Richard Spencer is director of the National Policy Institute. A speech he gave at an alt-right conference in Washington over the weekend has created something of a tempest in the mainstream media–although it goes without saying that the mainstream media are more than a bit tempest-prone these days.
At any rate, the video above shows Spencer giving his speech in its entirety (that is assuming it doesn’t get removed from YouTube), while below are the first two paragraphs of a CNN report on that same speech:
Washington (CNN)The racism and anti-Semitism of the alt-right movement were on display Saturday in Washington when its members gathered to celebrate Donald Trump’s victory.
The president of the alt-right National Policy Institute Richard Spencer’s remarks were posted Sunday on YouTube by “Red Ice Radio,” which describes itself as “covering politics and social issues from a pro-European perspective.” The Atlantic magazine, which is recording footage of Spencer for a documentary they’re working on, also published a video of the same event showing audience members apparently giving the Nazi salute.
There was also an on-air discussion on CNN that raised a lot of angst–not so much for anything said by the speakers but for a subtitle that appeared at the bottom of the screen reading “Alt-Right Founder Questions if Jews are People.”
In reality, the subhead, or chyron, as it’s called, is a bit misleading. What Spencer said was: “One wonders if these people are people at all, or instead soulless golem animated by some dark power to repeat whatever talking point John Oliver stated the night before.” If you watch the video, you will see that by “these people” he was actually referring to mainstream media pundits, strategists, and political consultants, not Jews (although, yes, the word “golem” pertains to a creature out of Jewish folklore).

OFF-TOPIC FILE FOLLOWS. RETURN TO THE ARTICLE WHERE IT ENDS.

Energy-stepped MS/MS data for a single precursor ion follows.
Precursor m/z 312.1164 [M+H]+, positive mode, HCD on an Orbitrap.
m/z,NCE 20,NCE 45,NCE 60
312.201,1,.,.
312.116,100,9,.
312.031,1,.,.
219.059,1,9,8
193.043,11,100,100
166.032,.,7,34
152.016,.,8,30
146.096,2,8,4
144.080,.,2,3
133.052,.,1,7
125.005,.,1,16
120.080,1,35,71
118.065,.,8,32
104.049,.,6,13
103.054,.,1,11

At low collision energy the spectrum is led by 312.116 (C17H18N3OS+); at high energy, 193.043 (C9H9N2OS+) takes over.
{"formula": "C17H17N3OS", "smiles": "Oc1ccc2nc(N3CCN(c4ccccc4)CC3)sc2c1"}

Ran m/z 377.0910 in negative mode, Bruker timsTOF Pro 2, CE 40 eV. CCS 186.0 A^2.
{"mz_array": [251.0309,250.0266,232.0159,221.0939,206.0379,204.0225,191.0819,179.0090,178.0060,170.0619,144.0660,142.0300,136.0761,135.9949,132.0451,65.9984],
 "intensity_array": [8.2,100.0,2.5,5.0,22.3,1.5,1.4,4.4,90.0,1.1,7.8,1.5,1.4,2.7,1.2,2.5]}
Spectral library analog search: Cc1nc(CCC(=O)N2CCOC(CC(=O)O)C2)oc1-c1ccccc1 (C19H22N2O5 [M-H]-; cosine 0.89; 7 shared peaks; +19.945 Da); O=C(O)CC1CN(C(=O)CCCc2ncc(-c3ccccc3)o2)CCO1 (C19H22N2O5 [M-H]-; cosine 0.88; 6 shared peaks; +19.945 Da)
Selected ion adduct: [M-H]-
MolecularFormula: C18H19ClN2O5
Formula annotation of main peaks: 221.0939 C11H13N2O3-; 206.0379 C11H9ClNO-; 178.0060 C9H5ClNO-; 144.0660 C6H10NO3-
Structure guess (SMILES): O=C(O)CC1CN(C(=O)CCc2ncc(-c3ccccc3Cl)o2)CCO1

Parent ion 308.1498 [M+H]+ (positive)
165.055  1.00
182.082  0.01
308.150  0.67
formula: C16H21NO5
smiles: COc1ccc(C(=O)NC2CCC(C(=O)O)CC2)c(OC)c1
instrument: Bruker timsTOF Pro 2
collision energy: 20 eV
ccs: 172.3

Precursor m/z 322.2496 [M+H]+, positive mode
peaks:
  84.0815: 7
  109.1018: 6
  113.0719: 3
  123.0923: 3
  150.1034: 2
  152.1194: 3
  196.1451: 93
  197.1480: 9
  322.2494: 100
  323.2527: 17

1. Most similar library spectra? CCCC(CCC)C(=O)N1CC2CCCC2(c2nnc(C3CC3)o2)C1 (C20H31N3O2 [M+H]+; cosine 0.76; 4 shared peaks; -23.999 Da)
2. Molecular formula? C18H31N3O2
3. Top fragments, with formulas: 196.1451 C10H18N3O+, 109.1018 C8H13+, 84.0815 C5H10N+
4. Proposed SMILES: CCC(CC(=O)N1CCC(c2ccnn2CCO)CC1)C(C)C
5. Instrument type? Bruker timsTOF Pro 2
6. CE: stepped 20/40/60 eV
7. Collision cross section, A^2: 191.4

Be that as it may, the chyron at the bottom of the screen opened CNN to a barrage of criticism–not because it was misleading, but because some people viewed it as a case of the network “aiding/abetting a new Nazi party,” as one overwrought Twitter user put it.
You can go here to view an RT report on the controversy, along with a sampling of the Twitter storm that accompanied it, although the article provides no link to the full speech–which is why I am posting this post, so that people can see it and judge for themselves.
CNN’s Jim Sciutto referred to Spencer’s speech as “hate-filled garbage.” Much of the rest of the media have also joined in the mudslinging, and according to a report here a Politico editor resigned after publishing Spencer’s home address and calling for people to take up “baseball bats.”
I must confess: prior to today I had never even heard of Richard Spencer, although I am certainly familiar with the work of Kevin MacDonald, who also was a speaker at the same event. If you are so inclined you can go here to access MacDonald’s presentation. While I agree with much of what he says, I take strong exception to his reference to Muslims as “not a high I.Q. group.” Comments like this are not only erroneous, they are also ill-advised as they lend fuel to critics’ charges that the Alt-Right is a “white supremacist” movement.
Christians and Muslims have a natural basis for affinity: we both revere Jesus and his mother Mary. This is in contrast to Jews, who disparage and denigrate Christ in their Talmud and who have endeavored to create secular societies while at the same time demeaning religious faith and promulgating the “hatred of whitey” that Spencer deplores in the video above. It would make abundant sense, then, for Christians and Muslims to unite, but I’m not sure the Alt-Right fully understands this.
Finally, I’ll close with this very interesting video I came across. The young man is quite a street preacher, as you’ll see. Watch as he fends off an attack from an enraged, Christ-hating Jewish woman with nothing more than his own grace and eloquence.